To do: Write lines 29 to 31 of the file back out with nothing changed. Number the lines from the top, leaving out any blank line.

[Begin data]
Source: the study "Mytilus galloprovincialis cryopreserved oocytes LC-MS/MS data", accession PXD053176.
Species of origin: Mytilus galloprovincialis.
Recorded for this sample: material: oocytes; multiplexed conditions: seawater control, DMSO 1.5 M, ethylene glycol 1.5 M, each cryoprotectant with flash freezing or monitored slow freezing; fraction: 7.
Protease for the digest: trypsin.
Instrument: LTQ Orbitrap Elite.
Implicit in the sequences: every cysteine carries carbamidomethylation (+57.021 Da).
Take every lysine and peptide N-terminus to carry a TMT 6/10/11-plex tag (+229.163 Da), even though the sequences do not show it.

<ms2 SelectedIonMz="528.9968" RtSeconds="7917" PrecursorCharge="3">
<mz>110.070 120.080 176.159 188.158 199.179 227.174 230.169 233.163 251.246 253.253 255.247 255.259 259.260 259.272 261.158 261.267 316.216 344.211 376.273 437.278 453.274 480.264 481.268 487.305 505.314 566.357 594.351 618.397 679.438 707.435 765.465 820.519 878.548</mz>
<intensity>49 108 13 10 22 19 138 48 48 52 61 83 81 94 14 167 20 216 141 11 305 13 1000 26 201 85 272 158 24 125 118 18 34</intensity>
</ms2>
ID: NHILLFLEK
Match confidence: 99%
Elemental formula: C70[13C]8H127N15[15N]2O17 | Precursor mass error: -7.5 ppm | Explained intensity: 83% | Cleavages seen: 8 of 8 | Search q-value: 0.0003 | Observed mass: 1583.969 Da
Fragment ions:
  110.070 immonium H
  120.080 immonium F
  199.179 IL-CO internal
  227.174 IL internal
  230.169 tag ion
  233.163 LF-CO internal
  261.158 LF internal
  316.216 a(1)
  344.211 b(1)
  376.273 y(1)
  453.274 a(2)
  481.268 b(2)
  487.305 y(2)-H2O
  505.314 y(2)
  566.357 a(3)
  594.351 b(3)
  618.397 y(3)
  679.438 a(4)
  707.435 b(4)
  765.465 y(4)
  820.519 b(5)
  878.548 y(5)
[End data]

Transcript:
  505.314 y(2)
  566.357 a(3)
  594.351 b(3)